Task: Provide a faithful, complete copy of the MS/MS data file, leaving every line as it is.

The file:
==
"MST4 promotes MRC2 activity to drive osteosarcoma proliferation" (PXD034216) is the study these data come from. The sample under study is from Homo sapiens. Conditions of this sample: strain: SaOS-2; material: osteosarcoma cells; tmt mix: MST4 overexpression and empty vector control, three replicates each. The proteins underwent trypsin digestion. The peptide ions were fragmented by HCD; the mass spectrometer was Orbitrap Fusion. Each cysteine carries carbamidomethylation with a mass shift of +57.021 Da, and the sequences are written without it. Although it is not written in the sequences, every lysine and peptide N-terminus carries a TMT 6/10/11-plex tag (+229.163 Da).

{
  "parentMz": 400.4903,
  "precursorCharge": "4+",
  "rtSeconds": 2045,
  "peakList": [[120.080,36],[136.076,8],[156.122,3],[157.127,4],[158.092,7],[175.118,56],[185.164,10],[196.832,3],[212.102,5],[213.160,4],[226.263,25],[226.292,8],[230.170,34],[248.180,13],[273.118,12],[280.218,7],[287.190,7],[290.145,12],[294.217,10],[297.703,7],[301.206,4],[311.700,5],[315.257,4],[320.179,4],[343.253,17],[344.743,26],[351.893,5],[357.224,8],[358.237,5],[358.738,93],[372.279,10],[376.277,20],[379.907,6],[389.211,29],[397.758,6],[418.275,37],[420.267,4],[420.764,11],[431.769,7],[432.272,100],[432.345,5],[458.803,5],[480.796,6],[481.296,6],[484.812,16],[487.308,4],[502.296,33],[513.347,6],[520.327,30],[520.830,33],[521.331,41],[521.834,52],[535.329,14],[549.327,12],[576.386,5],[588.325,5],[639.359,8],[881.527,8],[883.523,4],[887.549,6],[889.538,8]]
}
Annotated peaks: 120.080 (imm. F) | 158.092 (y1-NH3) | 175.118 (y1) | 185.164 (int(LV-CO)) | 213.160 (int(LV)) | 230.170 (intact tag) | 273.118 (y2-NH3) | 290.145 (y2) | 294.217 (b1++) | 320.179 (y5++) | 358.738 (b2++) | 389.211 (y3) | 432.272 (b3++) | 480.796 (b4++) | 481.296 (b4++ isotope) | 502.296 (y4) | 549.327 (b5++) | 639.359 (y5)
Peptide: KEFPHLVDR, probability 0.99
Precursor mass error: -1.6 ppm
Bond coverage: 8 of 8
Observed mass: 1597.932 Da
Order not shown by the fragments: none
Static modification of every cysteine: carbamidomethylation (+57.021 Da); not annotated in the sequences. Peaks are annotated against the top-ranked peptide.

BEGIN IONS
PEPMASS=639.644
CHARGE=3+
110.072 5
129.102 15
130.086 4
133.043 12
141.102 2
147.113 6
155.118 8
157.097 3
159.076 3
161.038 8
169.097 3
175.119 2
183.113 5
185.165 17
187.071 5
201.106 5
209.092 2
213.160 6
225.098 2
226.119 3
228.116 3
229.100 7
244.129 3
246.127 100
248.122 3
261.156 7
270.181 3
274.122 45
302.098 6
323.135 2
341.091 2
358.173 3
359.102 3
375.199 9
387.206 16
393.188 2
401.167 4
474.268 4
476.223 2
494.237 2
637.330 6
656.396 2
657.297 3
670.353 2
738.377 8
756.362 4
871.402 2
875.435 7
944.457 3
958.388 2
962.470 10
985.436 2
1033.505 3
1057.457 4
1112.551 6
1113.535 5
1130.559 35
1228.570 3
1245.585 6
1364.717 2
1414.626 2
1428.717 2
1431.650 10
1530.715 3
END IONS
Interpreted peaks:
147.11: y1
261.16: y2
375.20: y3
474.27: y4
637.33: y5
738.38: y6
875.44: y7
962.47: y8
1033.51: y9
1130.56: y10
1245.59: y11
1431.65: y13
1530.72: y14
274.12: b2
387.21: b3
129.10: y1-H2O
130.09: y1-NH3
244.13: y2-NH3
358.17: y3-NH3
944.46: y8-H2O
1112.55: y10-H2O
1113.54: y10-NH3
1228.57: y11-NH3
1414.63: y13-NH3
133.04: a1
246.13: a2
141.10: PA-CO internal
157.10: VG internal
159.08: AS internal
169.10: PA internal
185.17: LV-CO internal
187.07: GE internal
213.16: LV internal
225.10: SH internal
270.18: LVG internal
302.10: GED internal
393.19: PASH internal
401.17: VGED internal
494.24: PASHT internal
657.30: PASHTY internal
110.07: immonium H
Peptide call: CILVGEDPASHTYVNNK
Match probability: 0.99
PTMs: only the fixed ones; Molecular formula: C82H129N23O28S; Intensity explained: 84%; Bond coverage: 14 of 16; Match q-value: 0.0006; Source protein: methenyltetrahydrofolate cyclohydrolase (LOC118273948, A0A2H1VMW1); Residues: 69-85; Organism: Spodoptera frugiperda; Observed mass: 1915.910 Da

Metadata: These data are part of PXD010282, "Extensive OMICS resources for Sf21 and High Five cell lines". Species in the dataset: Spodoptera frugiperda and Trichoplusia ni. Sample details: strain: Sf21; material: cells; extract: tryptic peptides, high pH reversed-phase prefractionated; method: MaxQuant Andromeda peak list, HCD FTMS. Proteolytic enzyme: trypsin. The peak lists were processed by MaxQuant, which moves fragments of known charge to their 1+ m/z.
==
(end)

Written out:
"MST4 promotes MRC2 activity to drive osteosarcoma proliferation" (PXD034216) is the study these data come from. The sample under study is from Homo sapiens. Conditions of this sample: strain: SaOS-2; material: osteosarcoma cells; tmt mix: MST4 overexpression and empty vector control, three replicates each. The proteins underwent trypsin digestion. The peptide ions were fragmented by HCD; the mass spectrometer was Orbitrap Fusion. Each cysteine carries carbamidomethylation with a mass shift of +57.021 Da, and the sequences are written without it. Although it is not written in the sequences, every lysine and peptide N-terminus carries a TMT 6/10/11-plex tag (+229.163 Da).

{
  "parentMz": 400.4903,
  "precursorCharge": "4+",
  "rtSeconds": 2045,
  "peakList": [[120.080,36],[136.076,8],[156.122,3],[157.127,4],[158.092,7],[175.118,56],[185.164,10],[196.832,3],[212.102,5],[213.160,4],[226.263,25],[226.292,8],[230.170,34],[248.180,13],[273.118,12],[280.218,7],[287.190,7],[290.145,12],[294.217,10],[297.703,7],[301.206,4],[311.700,5],[315.257,4],[320.179,4],[343.253,17],[344.743,26],[351.893,5],[357.224,8],[358.237,5],[358.738,93],[372.279,10],[376.277,20],[379.907,6],[389.211,29],[397.758,6],[418.275,37],[420.267,4],[420.764,11],[431.769,7],[432.272,100],[432.345,5],[458.803,5],[480.796,6],[481.296,6],[484.812,16],[487.308,4],[502.296,33],[513.347,6],[520.327,30],[520.830,33],[521.331,41],[521.834,52],[535.329,14],[549.327,12],[576.386,5],[588.325,5],[639.359,8],[881.527,8],[883.523,4],[887.549,6],[889.538,8]]
}
Annotated peaks: 120.080 (imm. F) | 158.092 (y1-NH3) | 175.118 (y1) | 185.164 (int(LV-CO)) | 213.160 (int(LV)) | 230.170 (intact tag) | 273.118 (y2-NH3) | 290.145 (y2) | 294.217 (b1++) | 320.179 (y5++) | 358.738 (b2++) | 389.211 (y3) | 432.272 (b3++) | 480.796 (b4++) | 481.296 (b4++ isotope) | 502.296 (y4) | 549.327 (b5++) | 639.359 (y5)
Peptide: KEFPHLVDR, probability 0.99
Precursor mass error: -1.6 ppm
Bond coverage: 8 of 8
Observed mass: 1597.932 Da
Order not shown by the fragments: none
Static modification of every cysteine: carbamidomethylation (+57.021 Da); not annotated in the sequences. Peaks are annotated against the top-ranked peptide.

BEGIN IONS
PEPMASS=639.644
CHARGE=3+
110.072 5
129.102 15
130.086 4
133.043 12
141.102 2
147.113 6
155.118 8
157.097 3
159.076 3
161.038 8
169.097 3
175.119 2
183.113 5
185.165 17
187.071 5
201.106 5
209.092 2
213.160 6
225.098 2
226.119 3
228.116 3
229.100 7
244.129 3
246.127 100
248.122 3
261.156 7
270.181 3
274.122 45
302.098 6
323.135 2
341.091 2
358.173 3
359.102 3
375.199 9
387.206 16
393.188 2
401.167 4
474.268 4
476.223 2
494.237 2
637.330 6
656.396 2
657.297 3
670.353 2
738.377 8
756.362 4
871.402 2
875.435 7
944.457 3
958.388 2
962.470 10
985.436 2
1033.505 3
1057.457 4
1112.551 6
1113.535 5
1130.559 35
1228.570 3
1245.585 6
1364.717 2
1414.626 2
1428.717 2
1431.650 10
1530.715 3
END IONS
Interpreted peaks:
147.11: y1
261.16: y2
375.20: y3
474.27: y4
637.33: y5
738.38: y6
875.44: y7
962.47: y8
1033.51: y9
1130.56: y10
1245.59: y11
1431.65: y13
1530.72: y14
274.12: b2
387.21: b3
129.10: y1-H2O
130.09: y1-NH3
244.13: y2-NH3
358.17: y3-NH3
944.46: y8-H2O
1112.55: y10-H2O
1113.54: y10-NH3
1228.57: y11-NH3
1414.63: y13-NH3
133.04: a1
246.13: a2
141.10: PA-CO internal
157.10: VG internal
159.08: AS internal
169.10: PA internal
185.17: LV-CO internal
187.07: GE internal
213.16: LV internal
225.10: SH internal
270.18: LVG internal
302.10: GED internal
393.19: PASH internal
401.17: VGED internal
494.24: PASHT internal
657.30: PASHTY internal
110.07: immonium H
Peptide call: CILVGEDPASHTYVNNK
Match probability: 0.99
PTMs: only the fixed ones; Molecular formula: C82H129N23O28S; Intensity explained: 84%; Bond coverage: 14 of 16; Match q-value: 0.0006; Source protein: methenyltetrahydrofolate cyclohydrolase (LOC118273948, A0A2H1VMW1); Residues: 69-85; Organism: Spodoptera frugiperda; Observed mass: 1915.910 Da

Metadata: These data are part of PXD010282, "Extensive OMICS resources for Sf21 and High Five cell lines". Species in the dataset: Spodoptera frugiperda and Trichoplusia ni. Sample details: strain: Sf21; material: cells; extract: tryptic peptides, high pH reversed-phase prefractionated; method: MaxQuant Andromeda peak list, HCD FTMS. Proteolytic enzyme: trypsin. The peak lists were processed by MaxQuant, which moves fragments of known charge to their 1+ m/z.